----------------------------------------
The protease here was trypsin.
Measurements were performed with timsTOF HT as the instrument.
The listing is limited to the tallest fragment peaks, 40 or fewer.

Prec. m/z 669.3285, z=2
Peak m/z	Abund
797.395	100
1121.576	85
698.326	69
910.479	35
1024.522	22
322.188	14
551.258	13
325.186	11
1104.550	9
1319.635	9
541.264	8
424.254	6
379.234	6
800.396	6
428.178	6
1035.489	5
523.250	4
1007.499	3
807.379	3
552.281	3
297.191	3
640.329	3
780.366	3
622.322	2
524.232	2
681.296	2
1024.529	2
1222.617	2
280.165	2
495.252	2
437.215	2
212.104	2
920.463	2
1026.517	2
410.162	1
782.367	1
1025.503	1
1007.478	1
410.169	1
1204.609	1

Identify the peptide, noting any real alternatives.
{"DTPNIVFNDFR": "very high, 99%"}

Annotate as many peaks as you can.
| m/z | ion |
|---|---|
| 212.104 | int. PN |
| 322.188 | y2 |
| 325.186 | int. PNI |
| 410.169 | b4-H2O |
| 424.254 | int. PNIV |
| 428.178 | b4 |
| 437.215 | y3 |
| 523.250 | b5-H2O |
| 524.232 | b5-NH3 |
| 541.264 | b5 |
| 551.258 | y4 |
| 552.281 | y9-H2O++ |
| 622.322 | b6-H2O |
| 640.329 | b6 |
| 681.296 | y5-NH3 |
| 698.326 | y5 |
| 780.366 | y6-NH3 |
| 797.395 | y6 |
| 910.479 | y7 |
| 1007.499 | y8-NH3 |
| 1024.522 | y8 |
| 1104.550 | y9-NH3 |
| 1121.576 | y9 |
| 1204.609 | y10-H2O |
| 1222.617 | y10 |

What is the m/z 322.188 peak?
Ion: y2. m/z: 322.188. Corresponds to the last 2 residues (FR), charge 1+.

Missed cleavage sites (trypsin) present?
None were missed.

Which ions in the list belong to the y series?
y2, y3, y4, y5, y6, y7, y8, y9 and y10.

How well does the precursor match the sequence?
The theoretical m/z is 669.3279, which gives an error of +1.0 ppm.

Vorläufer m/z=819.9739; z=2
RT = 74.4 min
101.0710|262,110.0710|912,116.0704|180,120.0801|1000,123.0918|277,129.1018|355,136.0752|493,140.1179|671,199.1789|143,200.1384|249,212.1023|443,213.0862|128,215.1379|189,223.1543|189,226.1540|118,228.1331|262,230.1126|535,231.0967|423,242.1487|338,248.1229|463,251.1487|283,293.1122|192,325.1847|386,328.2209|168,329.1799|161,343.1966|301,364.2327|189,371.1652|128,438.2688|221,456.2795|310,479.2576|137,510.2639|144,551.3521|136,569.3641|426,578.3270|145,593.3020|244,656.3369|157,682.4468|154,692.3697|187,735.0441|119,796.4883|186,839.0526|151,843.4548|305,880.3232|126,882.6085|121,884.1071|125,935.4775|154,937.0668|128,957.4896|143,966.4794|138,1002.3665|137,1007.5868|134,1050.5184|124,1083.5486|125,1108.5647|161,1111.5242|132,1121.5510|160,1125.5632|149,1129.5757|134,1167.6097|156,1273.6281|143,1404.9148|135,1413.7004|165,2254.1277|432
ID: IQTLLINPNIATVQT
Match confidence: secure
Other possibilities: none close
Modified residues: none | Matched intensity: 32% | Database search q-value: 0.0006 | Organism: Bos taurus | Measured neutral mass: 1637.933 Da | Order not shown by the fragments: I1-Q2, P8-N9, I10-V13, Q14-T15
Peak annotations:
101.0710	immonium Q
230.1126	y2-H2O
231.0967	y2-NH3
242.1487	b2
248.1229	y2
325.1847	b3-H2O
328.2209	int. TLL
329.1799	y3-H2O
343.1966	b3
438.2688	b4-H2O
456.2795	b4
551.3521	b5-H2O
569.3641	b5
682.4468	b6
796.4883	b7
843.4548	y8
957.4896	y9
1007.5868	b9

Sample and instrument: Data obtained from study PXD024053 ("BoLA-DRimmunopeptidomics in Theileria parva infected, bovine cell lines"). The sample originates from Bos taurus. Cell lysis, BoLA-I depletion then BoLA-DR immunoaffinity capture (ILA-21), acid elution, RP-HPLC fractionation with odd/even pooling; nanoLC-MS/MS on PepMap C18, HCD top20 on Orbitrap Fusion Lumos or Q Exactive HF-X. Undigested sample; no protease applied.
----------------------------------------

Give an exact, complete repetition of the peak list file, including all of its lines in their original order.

The protease here was trypsin.
Measurements were performed with timsTOF HT as the instrument.
The listing is limited to the tallest fragment peaks, 40 or fewer.

Prec. m/z 669.3285, z=2
Peak m/z	Abund
797.395	100
1121.576	85
698.326	69
910.479	35
1024.522	22
322.188	14
551.258	13
325.186	11
1104.550	9
1319.635	9
541.264	8
424.254	6
379.234	6
800.396	6
428.178	6
1035.489	5
523.250	4
1007.499	3
807.379	3
552.281	3
297.191	3
640.329	3
780.366	3
622.322	2
524.232	2
681.296	2
1024.529	2
1222.617	2
280.165	2
495.252	2
437.215	2
212.104	2
920.463	2
1026.517	2
410.162	1
782.367	1
1025.503	1
1007.478	1
410.169	1
1204.609	1

Identify the peptide, noting any real alternatives.
{"DTPNIVFNDFR": "very high, 99%"}

Annotate as many peaks as you can.
| m/z | ion |
|---|---|
| 212.104 | int. PN |
| 322.188 | y2 |
| 325.186 | int. PNI |
| 410.169 | b4-H2O |
| 424.254 | int. PNIV |
| 428.178 | b4 |
| 437.215 | y3 |
| 523.250 | b5-H2O |
| 524.232 | b5-NH3 |
| 541.264 | b5 |
| 551.258 | y4 |
| 552.281 | y9-H2O++ |
| 622.322 | b6-H2O |
| 640.329 | b6 |
| 681.296 | y5-NH3 |
| 698.326 | y5 |
| 780.366 | y6-NH3 |
| 797.395 | y6 |
| 910.479 | y7 |
| 1007.499 | y8-NH3 |
| 1024.522 | y8 |
| 1104.550 | y9-NH3 |
| 1121.576 | y9 |
| 1204.609 | y10-H2O |
| 1222.617 | y10 |

What is the m/z 322.188 peak?
Ion: y2. m/z: 322.188. Corresponds to the last 2 residues (FR), charge 1+.

Missed cleavage sites (trypsin) present?
None were missed.

Which ions in the list belong to the y series?
y2, y3, y4, y5, y6, y7, y8, y9 and y10.

How well does the precursor match the sequence?
The theoretical m/z is 669.3279, which gives an error of +1.0 ppm.

Vorläufer m/z=819.9739; z=2
RT = 74.4 min
101.0710|262,110.0710|912,116.0704|180,120.0801|1000,123.0918|277,129.1018|355,136.0752|493,140.1179|671,199.1789|143,200.1384|249,212.1023|443,213.0862|128,215.1379|189,223.1543|189,226.1540|118,228.1331|262,230.1126|535,231.0967|423,242.1487|338,248.1229|463,251.1487|283,293.1122|192,325.1847|386,328.2209|168,329.1799|161,343.1966|301,364.2327|189,371.1652|128,438.2688|221,456.2795|310,479.2576|137,510.2639|144,551.3521|136,569.3641|426,578.3270|145,593.3020|244,656.3369|157,682.4468|154,692.3697|187,735.0441|119,796.4883|186,839.0526|151,843.4548|305,880.3232|126,882.6085|121,884.1071|125,935.4775|154,937.0668|128,957.4896|143,966.4794|138,1002.3665|137,1007.5868|134,1050.5184|124,1083.5486|125,1108.5647|161,1111.5242|132,1121.5510|160,1125.5632|149,1129.5757|134,1167.6097|156,1273.6281|143,1404.9148|135,1413.7004|165,2254.1277|432
ID: IQTLLINPNIATVQT
Match confidence: secure
Other possibilities: none close
Modified residues: none | Matched intensity: 32% | Database search q-value: 0.0006 | Organism: Bos taurus | Measured neutral mass: 1637.933 Da | Order not shown by the fragments: I1-Q2, P8-N9, I10-V13, Q14-T15
Peak annotations:
101.0710	immonium Q
230.1126	y2-H2O
231.0967	y2-NH3
242.1487	b2
248.1229	y2
325.1847	b3-H2O
328.2209	int. TLL
329.1799	y3-H2O
343.1966	b3
438.2688	b4-H2O
456.2795	b4
551.3521	b5-H2O
569.3641	b5
682.4468	b6
796.4883	b7
843.4548	y8
957.4896	y9
1007.5868	b9

Sample and instrument: Data obtained from study PXD024053 ("BoLA-DRimmunopeptidomics in Theileria parva infected, bovine cell lines"). The sample originates from Bos taurus. Cell lysis, BoLA-I depletion then BoLA-DR immunoaffinity capture (ILA-21), acid elution, RP-HPLC fractionation with odd/even pooling; nanoLC-MS/MS on PepMap C18, HCD top20 on Orbitrap Fusion Lumos or Q Exactive HF-X. Undigested sample; no protease applied.